Home » The Science Communication Challenge » 3 – The Elusive Concept of the Modern Public

3 – The Elusive Concept of the Modern Public

Published online by Cambridge University Press:  21 June 2018


Current discussions about science communication and the roles of science in society tend to frame the relationship between (scientific) expert knowledge and (political) democracy as a social issue, or even as a social conflict between scientific experts and so- called ordinary citizens as social groups. As a probably widely unrecognized and unintended consequence of that framing, scientists appear – in their capacity as scientists – to be excluded from the general public, from the citizenry and the civic responsibility that citizenship implies.

In the city states of antiquity, the classical polis, slaves and women were excluded from citizenship, but modern democracies, in principle, grant citizenship to all adults. They are all members of the public. Thus, the tendency in the science– society discourse to exclude scientists from the public or to regard them as extraordinary citizens – whatever that might imply – appears as a thought- provoking anomaly: Which assumptions about the general public or citizenry inform the framing that places scientists outside – or even in opposition to – the general public? And, what is understood by citizenship? How, in turn, might such assumptions and understandings have evolved and how do they affect science communication routines and models of thought?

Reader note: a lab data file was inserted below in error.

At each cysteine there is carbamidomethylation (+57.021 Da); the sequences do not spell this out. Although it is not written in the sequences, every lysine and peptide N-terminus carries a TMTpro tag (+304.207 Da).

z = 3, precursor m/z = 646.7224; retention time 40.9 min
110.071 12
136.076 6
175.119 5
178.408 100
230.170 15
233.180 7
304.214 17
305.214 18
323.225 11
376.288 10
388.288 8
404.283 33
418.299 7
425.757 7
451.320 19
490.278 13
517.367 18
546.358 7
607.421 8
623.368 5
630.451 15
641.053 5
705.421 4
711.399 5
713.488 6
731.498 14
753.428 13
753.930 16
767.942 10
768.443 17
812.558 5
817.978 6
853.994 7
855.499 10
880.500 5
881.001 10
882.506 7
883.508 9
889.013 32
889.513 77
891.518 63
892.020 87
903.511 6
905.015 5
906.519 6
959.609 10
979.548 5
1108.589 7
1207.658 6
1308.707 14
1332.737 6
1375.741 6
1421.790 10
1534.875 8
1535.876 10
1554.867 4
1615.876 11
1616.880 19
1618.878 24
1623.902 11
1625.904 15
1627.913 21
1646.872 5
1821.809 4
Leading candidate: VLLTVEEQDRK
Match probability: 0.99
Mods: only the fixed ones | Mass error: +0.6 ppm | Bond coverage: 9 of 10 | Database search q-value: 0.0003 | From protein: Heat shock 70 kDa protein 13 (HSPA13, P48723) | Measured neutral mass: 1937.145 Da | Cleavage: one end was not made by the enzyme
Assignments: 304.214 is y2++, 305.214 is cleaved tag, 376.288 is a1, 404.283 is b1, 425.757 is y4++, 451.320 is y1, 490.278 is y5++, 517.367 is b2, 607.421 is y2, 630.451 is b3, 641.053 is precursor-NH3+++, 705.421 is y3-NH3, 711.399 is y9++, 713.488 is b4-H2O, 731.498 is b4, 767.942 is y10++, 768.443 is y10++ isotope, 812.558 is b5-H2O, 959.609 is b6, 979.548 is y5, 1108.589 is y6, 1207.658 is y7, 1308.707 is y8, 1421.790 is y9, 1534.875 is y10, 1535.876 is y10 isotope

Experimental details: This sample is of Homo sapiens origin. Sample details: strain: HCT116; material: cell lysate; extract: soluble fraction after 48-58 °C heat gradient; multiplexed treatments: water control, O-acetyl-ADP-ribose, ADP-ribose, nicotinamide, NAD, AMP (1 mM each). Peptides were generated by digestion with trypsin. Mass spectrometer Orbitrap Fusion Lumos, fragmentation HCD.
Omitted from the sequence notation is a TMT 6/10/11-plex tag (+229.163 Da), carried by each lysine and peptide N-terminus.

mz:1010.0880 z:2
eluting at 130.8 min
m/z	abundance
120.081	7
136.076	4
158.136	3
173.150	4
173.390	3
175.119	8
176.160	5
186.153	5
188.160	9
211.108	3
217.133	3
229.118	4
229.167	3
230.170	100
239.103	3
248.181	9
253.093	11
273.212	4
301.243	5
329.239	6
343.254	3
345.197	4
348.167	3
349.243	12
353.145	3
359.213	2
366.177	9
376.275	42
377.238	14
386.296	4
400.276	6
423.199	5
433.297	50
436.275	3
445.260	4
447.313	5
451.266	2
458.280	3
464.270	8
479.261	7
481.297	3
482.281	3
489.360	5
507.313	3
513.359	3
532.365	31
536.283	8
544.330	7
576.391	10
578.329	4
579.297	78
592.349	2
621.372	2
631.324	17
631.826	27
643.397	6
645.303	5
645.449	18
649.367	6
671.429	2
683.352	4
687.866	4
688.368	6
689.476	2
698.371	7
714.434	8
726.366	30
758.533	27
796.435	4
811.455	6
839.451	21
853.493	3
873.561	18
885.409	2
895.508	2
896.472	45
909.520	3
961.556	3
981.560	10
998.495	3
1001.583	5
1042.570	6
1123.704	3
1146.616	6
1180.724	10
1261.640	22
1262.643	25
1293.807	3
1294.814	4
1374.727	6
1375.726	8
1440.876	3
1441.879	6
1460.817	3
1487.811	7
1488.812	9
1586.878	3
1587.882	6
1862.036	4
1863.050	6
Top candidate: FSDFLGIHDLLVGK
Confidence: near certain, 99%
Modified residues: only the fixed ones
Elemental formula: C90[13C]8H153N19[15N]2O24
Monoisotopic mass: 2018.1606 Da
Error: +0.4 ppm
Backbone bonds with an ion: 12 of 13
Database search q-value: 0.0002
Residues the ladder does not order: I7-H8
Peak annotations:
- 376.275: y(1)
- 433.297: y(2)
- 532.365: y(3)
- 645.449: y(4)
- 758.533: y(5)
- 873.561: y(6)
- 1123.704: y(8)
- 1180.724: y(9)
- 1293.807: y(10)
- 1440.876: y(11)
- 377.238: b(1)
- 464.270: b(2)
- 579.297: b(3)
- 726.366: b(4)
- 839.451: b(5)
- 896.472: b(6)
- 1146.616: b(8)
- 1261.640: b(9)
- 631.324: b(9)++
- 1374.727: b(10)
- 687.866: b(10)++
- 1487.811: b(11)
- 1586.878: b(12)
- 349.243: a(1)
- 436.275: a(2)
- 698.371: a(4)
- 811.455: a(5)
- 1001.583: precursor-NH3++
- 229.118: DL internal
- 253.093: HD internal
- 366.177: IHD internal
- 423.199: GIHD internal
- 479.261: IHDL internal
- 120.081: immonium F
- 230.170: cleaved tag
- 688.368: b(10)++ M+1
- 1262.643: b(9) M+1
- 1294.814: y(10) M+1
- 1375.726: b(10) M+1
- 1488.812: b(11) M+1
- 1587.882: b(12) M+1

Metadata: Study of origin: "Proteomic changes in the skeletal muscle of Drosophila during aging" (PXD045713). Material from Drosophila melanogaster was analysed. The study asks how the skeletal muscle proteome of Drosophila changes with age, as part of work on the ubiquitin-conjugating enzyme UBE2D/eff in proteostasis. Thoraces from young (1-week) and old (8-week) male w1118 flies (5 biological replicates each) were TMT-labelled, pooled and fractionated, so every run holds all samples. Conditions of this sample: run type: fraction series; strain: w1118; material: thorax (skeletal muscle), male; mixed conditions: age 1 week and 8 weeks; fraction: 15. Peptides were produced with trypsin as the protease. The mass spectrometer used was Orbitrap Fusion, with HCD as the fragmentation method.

The discursive exclusion of scientists from the general public seems consistent with a view of the general public as a social rather than as a political entity. The concept of the citizenry connotes the public as a political entity, composed of co- responsible citizens. The concept of the masses connotes the public as a social entity or group composed of so- called common men. It also presupposes the existence of elites. It makes sense to exclude scientists from the public insofar as science is considered an elite activity and society is perceived in terms of a division between the masses of common (wo)men and – or versus – the elites. Scientists, then, appear as somehow uncommon – or extraordinary – men and women. Are they really? What capacities are ascribed to the supposed masses that make them common? Should scientists be considered to constitute a modern variety of aristocracy?